It didn’t start with the impressionists. Painting with expressive strokes in which the artist creates the impression of a lot more than what’s directly presented goes back to at least the 16th century. Velazquez, for example, did it brilliantly. It has been one of the core skills of most of the great visual artists, in all cultures, since the time that the first cave paintings were made. We all recognize, and admire, the bravura stroke that somehow makes us see what the artist is not really showing us.
But the reality of those perfect strokes creates a horrible temptation for those who can’t reliably create them. I call it “the shmear.” When we don’t know how to paint something right, we smear some paint around and call it a day. While the viewer may be able to tell what this schmear or that schmear is intended to represent, it creates no resonance in the eye or the heart. It’s just a messy blob that tells you that the artist wasn’t really trying, at least not right there.
You can see it even in good paintings sometimes. Monet, in my humble opinion, relied on the schmear often when he tried to paint people. I remember sitting in a waiting room one time, looking at a van Gogh reproduction, thinking about which parts created a dead on sense of altered reality without any need to actually render what that part actually looked like. A few other parts, not so much. They were just schmears, places where Vincent had not the skill, the time, or the sanity to look, see, and do his magic.
I’m not talking about messy panting. There are artists who paint in nothing but loose smears that somehow pull together into a whole that just works brilliantly. I’m taking about the paintings, or parts of paintings, where the artist, so far as I can tell, got sloppy and just made a vague mess. Some artists, alas, seem to do nothing but schmear painting. Some of them get hung on gallery walls and appear to sell for a lot of money. Perhaps it’s my own failure to see the quality of their work, but to me they are doing nothing but messing around with paint. There work doesn’t convey anything. They seem to sell because people have become used to thinking of impressionistic painting as a good thing, and they can’t really tell the difference. Or they can, but think that others can see what they can’t. Plenty of amateur artists have learned that they can play around with paint all day, making one awful schmear after another, and someone will tell them it’s good, or at least OK.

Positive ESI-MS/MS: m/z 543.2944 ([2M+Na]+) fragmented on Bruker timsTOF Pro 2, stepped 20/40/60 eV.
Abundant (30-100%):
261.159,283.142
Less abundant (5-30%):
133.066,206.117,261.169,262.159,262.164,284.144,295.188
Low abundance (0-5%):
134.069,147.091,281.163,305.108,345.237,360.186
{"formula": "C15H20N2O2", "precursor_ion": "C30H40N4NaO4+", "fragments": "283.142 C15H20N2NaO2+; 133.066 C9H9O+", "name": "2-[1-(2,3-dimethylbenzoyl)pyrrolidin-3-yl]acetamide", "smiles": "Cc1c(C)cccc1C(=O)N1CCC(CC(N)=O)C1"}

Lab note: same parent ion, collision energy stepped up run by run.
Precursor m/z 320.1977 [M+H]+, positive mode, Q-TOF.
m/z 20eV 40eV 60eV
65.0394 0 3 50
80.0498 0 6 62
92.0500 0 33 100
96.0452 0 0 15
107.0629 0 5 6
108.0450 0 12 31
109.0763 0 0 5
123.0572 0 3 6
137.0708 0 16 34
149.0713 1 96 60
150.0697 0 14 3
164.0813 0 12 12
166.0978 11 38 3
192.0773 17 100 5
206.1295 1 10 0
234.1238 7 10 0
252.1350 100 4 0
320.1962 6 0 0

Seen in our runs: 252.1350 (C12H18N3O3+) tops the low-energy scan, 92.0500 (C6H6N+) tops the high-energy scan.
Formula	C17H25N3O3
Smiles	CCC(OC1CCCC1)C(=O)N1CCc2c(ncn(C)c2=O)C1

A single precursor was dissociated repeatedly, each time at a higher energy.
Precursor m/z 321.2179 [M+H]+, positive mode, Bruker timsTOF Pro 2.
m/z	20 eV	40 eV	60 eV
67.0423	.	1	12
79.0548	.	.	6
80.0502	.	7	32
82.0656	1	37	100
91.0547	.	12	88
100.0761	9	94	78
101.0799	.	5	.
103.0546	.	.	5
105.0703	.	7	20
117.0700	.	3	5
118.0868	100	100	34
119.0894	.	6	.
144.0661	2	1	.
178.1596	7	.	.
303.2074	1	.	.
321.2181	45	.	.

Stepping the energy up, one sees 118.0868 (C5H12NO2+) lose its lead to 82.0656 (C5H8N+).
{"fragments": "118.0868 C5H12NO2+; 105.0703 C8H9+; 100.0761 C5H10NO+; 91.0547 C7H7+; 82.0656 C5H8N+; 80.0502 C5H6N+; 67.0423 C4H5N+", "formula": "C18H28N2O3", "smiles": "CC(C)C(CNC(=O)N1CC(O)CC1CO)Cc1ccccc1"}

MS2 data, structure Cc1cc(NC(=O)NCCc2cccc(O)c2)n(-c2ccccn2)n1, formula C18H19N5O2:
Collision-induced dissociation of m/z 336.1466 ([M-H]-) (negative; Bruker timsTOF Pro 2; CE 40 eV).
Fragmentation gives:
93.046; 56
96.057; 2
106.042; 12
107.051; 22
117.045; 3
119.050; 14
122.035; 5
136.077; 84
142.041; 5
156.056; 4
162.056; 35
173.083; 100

I can’t define the difference between a loose, bravura passage and a schmear. But it usually seems fairly obvious to me. I’m not trying to be superior here or claim that I have some kind of extraordinary perception. This is just what I see when I look at paintings and try to figure out whether there is a resonance or not.
_Update 22 July 2007:_I don’t want to give the impression that I myself am immune from the schmear effect. I’ve done lots of paintings in which I realize midway through that I didn’t know what I was doing and had resorted to schmear painting. I don’t show those here because they suck. Also, usually I tend toward more detailed rendering than schmear painting allows. That has its own pitfalls, of course, but in that style of painting it’s harder to cover up when you don’t know what the heck you are doing.